A peer review process, based on a shared methodology and indicators to detect which country is out of balance and should adjust, supported by an adequately empowered IMF, still seems the inescapable starting point. The Paris meeting just concluded opened up with a simple suggestion on the table: using 5 indicators (current accounts, international reserves, exchange rates, public deficits and private savings) to preliminarily identify external imbalances, triggering a more detailed review. After 2 days of discussion it agreed on the following formula to define the relevant indicators: “(i) public debt and fiscal deficits; and private savings rate and private debt (ii) and the external imbalance composed of the trade balance and net investment income flows and transfers, taking due consideration of exchange rate, fiscal, monetary and other policies.” One may object to this use of ministerial time, or to the convoluted wording, but this matters little. What is important is to move ahead: complete the agreement with operational guidelines and put the review process to work. This is what the leaders promised in Pittsburgh. Perhaps the parties will end up agreeing on what to do, even if they disagreed on why to do it.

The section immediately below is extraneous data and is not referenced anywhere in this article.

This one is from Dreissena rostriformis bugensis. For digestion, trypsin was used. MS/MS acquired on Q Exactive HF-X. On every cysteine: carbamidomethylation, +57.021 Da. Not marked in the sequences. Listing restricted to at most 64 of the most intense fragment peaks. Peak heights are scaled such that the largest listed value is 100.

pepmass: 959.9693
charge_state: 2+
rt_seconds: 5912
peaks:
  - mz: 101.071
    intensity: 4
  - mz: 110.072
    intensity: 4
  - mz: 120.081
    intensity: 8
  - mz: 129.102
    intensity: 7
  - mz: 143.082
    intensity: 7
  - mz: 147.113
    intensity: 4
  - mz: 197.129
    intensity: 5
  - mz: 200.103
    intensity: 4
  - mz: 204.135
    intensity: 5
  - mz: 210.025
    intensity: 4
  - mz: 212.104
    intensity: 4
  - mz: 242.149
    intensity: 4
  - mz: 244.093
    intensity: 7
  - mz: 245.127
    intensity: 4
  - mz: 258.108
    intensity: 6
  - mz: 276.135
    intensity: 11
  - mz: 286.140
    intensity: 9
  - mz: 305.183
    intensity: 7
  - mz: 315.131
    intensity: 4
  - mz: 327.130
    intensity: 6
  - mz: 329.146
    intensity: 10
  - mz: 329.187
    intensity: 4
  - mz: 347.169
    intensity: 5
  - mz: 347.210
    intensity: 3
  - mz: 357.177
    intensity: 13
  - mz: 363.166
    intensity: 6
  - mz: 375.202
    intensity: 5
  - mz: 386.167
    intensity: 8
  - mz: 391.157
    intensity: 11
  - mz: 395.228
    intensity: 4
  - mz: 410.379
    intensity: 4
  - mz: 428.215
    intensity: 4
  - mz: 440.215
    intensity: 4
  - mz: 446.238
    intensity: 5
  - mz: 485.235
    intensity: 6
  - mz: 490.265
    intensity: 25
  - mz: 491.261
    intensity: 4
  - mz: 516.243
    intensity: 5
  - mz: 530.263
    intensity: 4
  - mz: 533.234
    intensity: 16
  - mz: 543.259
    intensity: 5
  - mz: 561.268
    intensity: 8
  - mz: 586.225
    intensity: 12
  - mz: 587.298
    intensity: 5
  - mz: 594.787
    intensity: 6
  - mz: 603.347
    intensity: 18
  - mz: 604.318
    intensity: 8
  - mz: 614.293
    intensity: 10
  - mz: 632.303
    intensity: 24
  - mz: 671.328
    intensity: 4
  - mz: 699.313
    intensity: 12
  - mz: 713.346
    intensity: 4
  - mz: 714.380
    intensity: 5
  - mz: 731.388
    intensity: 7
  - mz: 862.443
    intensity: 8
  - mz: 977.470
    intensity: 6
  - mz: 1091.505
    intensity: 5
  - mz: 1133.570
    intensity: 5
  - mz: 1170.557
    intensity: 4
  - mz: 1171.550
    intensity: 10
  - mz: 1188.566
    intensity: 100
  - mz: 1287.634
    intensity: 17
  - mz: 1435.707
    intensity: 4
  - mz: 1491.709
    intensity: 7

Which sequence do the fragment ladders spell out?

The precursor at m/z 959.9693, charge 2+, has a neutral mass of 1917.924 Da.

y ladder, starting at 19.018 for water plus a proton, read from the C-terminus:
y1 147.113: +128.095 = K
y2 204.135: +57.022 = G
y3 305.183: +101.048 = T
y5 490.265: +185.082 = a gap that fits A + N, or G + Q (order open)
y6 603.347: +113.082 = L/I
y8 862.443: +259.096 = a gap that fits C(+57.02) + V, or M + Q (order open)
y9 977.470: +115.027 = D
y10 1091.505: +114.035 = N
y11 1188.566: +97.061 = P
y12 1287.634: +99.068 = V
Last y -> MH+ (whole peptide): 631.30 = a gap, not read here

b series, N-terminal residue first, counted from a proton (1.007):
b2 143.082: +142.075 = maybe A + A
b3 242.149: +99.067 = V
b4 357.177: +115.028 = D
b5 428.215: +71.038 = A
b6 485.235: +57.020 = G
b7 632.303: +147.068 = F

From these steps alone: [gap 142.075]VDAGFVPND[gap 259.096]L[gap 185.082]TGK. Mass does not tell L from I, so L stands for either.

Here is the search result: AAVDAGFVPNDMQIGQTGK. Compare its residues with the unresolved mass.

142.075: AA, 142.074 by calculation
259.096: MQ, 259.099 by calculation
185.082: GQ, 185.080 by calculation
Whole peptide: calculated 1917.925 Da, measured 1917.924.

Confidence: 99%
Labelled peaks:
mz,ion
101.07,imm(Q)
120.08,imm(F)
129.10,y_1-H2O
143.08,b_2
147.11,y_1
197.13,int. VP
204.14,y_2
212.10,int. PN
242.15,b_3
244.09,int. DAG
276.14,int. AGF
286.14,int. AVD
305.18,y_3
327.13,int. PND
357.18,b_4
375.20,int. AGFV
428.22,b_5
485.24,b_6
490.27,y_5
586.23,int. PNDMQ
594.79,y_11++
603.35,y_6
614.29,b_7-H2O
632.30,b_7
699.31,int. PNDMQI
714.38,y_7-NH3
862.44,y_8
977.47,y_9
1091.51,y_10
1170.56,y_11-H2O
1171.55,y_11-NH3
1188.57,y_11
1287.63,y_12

Post scriptum. Two final remarks on other subjects:

1. Financial reform. This is another key topic of the G20 agenda, but was not a majoe focus of the discussion in Paris. Ministers and governors reiterated their mandate to the Financial Stability Board to bring forward its agenda, notably on all aspects of the Basel III framework and on shadow banking systems. All in all, the FSB agenda appears to be on track, though effective implementation in all jurisdictions will be a different matter.

2. Speculation in commodity markets. After the comments heard on the eve of the meeting, it is surprising to see that the word “speculation” was not even mentioned the ministers’ final statement. This is unfortunate, not because the subject necessarily justifies policy intervention, but because it would be useful to give more substance to the notion of “potential excessive commodity price volatility”, mentioned in the statement. The IMF has already conducted analyses that could be revisited and updated in light of the recent experience, as a basis for a G20 position on this issue.